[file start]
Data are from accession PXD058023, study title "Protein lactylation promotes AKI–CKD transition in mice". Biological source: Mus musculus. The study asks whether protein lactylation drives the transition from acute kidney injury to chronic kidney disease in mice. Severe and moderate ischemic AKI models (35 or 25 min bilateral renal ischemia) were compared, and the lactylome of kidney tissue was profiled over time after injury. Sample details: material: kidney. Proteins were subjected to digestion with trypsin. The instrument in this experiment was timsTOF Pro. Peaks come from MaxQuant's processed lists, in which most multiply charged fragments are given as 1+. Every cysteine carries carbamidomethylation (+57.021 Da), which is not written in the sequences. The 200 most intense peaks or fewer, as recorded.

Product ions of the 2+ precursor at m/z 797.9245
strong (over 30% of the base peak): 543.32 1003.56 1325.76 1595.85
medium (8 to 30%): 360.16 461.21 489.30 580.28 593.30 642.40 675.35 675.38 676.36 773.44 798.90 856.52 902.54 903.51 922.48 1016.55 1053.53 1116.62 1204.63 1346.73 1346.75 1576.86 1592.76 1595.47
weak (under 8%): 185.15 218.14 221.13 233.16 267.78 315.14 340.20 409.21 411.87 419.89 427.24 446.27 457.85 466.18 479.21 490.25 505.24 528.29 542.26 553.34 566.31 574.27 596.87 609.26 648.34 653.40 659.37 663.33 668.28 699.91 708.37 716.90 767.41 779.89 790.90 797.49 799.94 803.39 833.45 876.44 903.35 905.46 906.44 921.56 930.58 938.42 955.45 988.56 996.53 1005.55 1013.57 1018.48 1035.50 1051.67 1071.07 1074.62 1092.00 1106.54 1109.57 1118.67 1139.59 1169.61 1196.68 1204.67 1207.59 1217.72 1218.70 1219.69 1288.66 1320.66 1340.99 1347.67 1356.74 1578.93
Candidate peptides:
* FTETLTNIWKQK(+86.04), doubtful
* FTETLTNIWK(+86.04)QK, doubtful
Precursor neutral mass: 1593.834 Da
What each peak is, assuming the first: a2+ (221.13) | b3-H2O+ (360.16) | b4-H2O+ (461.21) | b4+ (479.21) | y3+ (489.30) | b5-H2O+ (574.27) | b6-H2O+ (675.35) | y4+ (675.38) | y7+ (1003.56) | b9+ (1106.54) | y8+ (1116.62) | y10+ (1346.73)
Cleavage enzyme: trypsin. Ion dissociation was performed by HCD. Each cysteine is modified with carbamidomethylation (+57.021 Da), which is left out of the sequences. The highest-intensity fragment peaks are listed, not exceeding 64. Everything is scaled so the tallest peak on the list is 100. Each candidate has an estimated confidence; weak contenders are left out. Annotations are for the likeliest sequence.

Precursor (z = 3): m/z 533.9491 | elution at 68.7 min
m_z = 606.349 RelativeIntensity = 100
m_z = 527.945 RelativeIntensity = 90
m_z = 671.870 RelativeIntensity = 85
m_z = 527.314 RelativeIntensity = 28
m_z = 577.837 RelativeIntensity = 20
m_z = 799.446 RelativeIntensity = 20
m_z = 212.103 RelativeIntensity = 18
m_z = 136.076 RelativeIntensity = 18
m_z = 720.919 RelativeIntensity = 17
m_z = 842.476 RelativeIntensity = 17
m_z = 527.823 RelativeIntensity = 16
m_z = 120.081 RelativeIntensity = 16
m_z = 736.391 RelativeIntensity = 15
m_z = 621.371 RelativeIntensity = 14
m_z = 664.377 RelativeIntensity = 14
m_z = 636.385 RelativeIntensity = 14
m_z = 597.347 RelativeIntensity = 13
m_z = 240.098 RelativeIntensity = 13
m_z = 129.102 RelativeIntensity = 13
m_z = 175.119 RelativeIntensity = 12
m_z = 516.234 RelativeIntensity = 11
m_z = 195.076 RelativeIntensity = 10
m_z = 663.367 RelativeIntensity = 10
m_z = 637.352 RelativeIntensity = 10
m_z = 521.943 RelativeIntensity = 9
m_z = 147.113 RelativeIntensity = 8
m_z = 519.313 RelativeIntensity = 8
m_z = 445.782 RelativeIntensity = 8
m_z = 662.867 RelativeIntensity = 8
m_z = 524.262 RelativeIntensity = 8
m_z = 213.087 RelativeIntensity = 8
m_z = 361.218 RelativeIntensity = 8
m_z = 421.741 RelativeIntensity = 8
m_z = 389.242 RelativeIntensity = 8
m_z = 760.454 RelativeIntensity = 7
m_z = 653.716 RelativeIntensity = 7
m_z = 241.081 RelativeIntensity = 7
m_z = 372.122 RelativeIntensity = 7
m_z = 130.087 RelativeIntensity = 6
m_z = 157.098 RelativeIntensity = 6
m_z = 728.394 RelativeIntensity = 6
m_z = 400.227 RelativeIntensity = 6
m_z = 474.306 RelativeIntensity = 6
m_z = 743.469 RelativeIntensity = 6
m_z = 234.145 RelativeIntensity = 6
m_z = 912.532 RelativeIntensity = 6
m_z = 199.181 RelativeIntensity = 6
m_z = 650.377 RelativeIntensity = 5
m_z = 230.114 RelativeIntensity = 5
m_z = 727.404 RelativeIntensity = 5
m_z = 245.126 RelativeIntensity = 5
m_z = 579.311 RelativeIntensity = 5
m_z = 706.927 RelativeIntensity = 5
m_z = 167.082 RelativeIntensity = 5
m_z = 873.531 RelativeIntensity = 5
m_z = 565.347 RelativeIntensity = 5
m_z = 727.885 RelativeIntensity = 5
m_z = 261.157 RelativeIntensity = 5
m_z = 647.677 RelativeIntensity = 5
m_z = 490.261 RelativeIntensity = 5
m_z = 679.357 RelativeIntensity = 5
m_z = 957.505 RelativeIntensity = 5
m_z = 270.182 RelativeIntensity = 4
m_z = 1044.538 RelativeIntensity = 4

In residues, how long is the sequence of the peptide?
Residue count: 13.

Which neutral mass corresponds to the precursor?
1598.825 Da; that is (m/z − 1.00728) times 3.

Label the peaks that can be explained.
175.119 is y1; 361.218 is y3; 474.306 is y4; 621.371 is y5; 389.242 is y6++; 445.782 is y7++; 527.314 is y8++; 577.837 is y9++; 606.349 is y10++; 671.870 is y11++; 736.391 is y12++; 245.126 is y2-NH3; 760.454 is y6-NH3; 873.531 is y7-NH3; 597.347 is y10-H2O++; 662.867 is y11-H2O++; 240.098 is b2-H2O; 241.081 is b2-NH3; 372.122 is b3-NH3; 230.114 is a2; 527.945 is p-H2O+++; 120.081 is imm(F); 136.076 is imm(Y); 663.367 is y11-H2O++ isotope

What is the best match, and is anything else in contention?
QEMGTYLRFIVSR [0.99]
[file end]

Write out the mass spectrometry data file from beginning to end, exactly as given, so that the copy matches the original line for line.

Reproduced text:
Data are from accession PXD058023, study title "Protein lactylation promotes AKI–CKD transition in mice". Biological source: Mus musculus. The study asks whether protein lactylation drives the transition from acute kidney injury to chronic kidney disease in mice. Severe and moderate ischemic AKI models (35 or 25 min bilateral renal ischemia) were compared, and the lactylome of kidney tissue was profiled over time after injury. Sample details: material: kidney. Proteins were subjected to digestion with trypsin. The instrument in this experiment was timsTOF Pro. Peaks come from MaxQuant's processed lists, in which most multiply charged fragments are given as 1+. Every cysteine carries carbamidomethylation (+57.021 Da), which is not written in the sequences. The 200 most intense peaks or fewer, as recorded.

Product ions of the 2+ precursor at m/z 797.9245
strong (over 30% of the base peak): 543.32 1003.56 1325.76 1595.85
medium (8 to 30%): 360.16 461.21 489.30 580.28 593.30 642.40 675.35 675.38 676.36 773.44 798.90 856.52 902.54 903.51 922.48 1016.55 1053.53 1116.62 1204.63 1346.73 1346.75 1576.86 1592.76 1595.47
weak (under 8%): 185.15 218.14 221.13 233.16 267.78 315.14 340.20 409.21 411.87 419.89 427.24 446.27 457.85 466.18 479.21 490.25 505.24 528.29 542.26 553.34 566.31 574.27 596.87 609.26 648.34 653.40 659.37 663.33 668.28 699.91 708.37 716.90 767.41 779.89 790.90 797.49 799.94 803.39 833.45 876.44 903.35 905.46 906.44 921.56 930.58 938.42 955.45 988.56 996.53 1005.55 1013.57 1018.48 1035.50 1051.67 1071.07 1074.62 1092.00 1106.54 1109.57 1118.67 1139.59 1169.61 1196.68 1204.67 1207.59 1217.72 1218.70 1219.69 1288.66 1320.66 1340.99 1347.67 1356.74 1578.93
Candidate peptides:
* FTETLTNIWKQK(+86.04), doubtful
* FTETLTNIWK(+86.04)QK, doubtful
Precursor neutral mass: 1593.834 Da
What each peak is, assuming the first: a2+ (221.13) | b3-H2O+ (360.16) | b4-H2O+ (461.21) | b4+ (479.21) | y3+ (489.30) | b5-H2O+ (574.27) | b6-H2O+ (675.35) | y4+ (675.38) | y7+ (1003.56) | b9+ (1106.54) | y8+ (1116.62) | y10+ (1346.73)
Cleavage enzyme: trypsin. Ion dissociation was performed by HCD. Each cysteine is modified with carbamidomethylation (+57.021 Da), which is left out of the sequences. The highest-intensity fragment peaks are listed, not exceeding 64. Everything is scaled so the tallest peak on the list is 100. Each candidate has an estimated confidence; weak contenders are left out. Annotations are for the likeliest sequence.

Precursor (z = 3): m/z 533.9491 | elution at 68.7 min
m_z = 606.349 RelativeIntensity = 100
m_z = 527.945 RelativeIntensity = 90
m_z = 671.870 RelativeIntensity = 85
m_z = 527.314 RelativeIntensity = 28
m_z = 577.837 RelativeIntensity = 20
m_z = 799.446 RelativeIntensity = 20
m_z = 212.103 RelativeIntensity = 18
m_z = 136.076 RelativeIntensity = 18
m_z = 720.919 RelativeIntensity = 17
m_z = 842.476 RelativeIntensity = 17
m_z = 527.823 RelativeIntensity = 16
m_z = 120.081 RelativeIntensity = 16
m_z = 736.391 RelativeIntensity = 15
m_z = 621.371 RelativeIntensity = 14
m_z = 664.377 RelativeIntensity = 14
m_z = 636.385 RelativeIntensity = 14
m_z = 597.347 RelativeIntensity = 13
m_z = 240.098 RelativeIntensity = 13
m_z = 129.102 RelativeIntensity = 13
m_z = 175.119 RelativeIntensity = 12
m_z = 516.234 RelativeIntensity = 11
m_z = 195.076 RelativeIntensity = 10
m_z = 663.367 RelativeIntensity = 10
m_z = 637.352 RelativeIntensity = 10
m_z = 521.943 RelativeIntensity = 9
m_z = 147.113 RelativeIntensity = 8
m_z = 519.313 RelativeIntensity = 8
m_z = 445.782 RelativeIntensity = 8
m_z = 662.867 RelativeIntensity = 8
m_z = 524.262 RelativeIntensity = 8
m_z = 213.087 RelativeIntensity = 8
m_z = 361.218 RelativeIntensity = 8
m_z = 421.741 RelativeIntensity = 8
m_z = 389.242 RelativeIntensity = 8
m_z = 760.454 RelativeIntensity = 7
m_z = 653.716 RelativeIntensity = 7
m_z = 241.081 RelativeIntensity = 7
m_z = 372.122 RelativeIntensity = 7
m_z = 130.087 RelativeIntensity = 6
m_z = 157.098 RelativeIntensity = 6
m_z = 728.394 RelativeIntensity = 6
m_z = 400.227 RelativeIntensity = 6
m_z = 474.306 RelativeIntensity = 6
m_z = 743.469 RelativeIntensity = 6
m_z = 234.145 RelativeIntensity = 6
m_z = 912.532 RelativeIntensity = 6
m_z = 199.181 RelativeIntensity = 6
m_z = 650.377 RelativeIntensity = 5
m_z = 230.114 RelativeIntensity = 5
m_z = 727.404 RelativeIntensity = 5
m_z = 245.126 RelativeIntensity = 5
m_z = 579.311 RelativeIntensity = 5
m_z = 706.927 RelativeIntensity = 5
m_z = 167.082 RelativeIntensity = 5
m_z = 873.531 RelativeIntensity = 5
m_z = 565.347 RelativeIntensity = 5
m_z = 727.885 RelativeIntensity = 5
m_z = 261.157 RelativeIntensity = 5
m_z = 647.677 RelativeIntensity = 5
m_z = 490.261 RelativeIntensity = 5
m_z = 679.357 RelativeIntensity = 5
m_z = 957.505 RelativeIntensity = 5
m_z = 270.182 RelativeIntensity = 4
m_z = 1044.538 RelativeIntensity = 4

In residues, how long is the sequence of the peptide?
Residue count: 13.

Which neutral mass corresponds to the precursor?
1598.825 Da; that is (m/z − 1.00728) times 3.

Label the peaks that can be explained.
175.119 is y1; 361.218 is y3; 474.306 is y4; 621.371 is y5; 389.242 is y6++; 445.782 is y7++; 527.314 is y8++; 577.837 is y9++; 606.349 is y10++; 671.870 is y11++; 736.391 is y12++; 245.126 is y2-NH3; 760.454 is y6-NH3; 873.531 is y7-NH3; 597.347 is y10-H2O++; 662.867 is y11-H2O++; 240.098 is b2-H2O; 241.081 is b2-NH3; 372.122 is b3-NH3; 230.114 is a2; 527.945 is p-H2O+++; 120.081 is imm(F); 136.076 is imm(Y); 663.367 is y11-H2O++ isotope

What is the best match, and is anything else in contention?
QEMGTYLRFIVSR [0.99]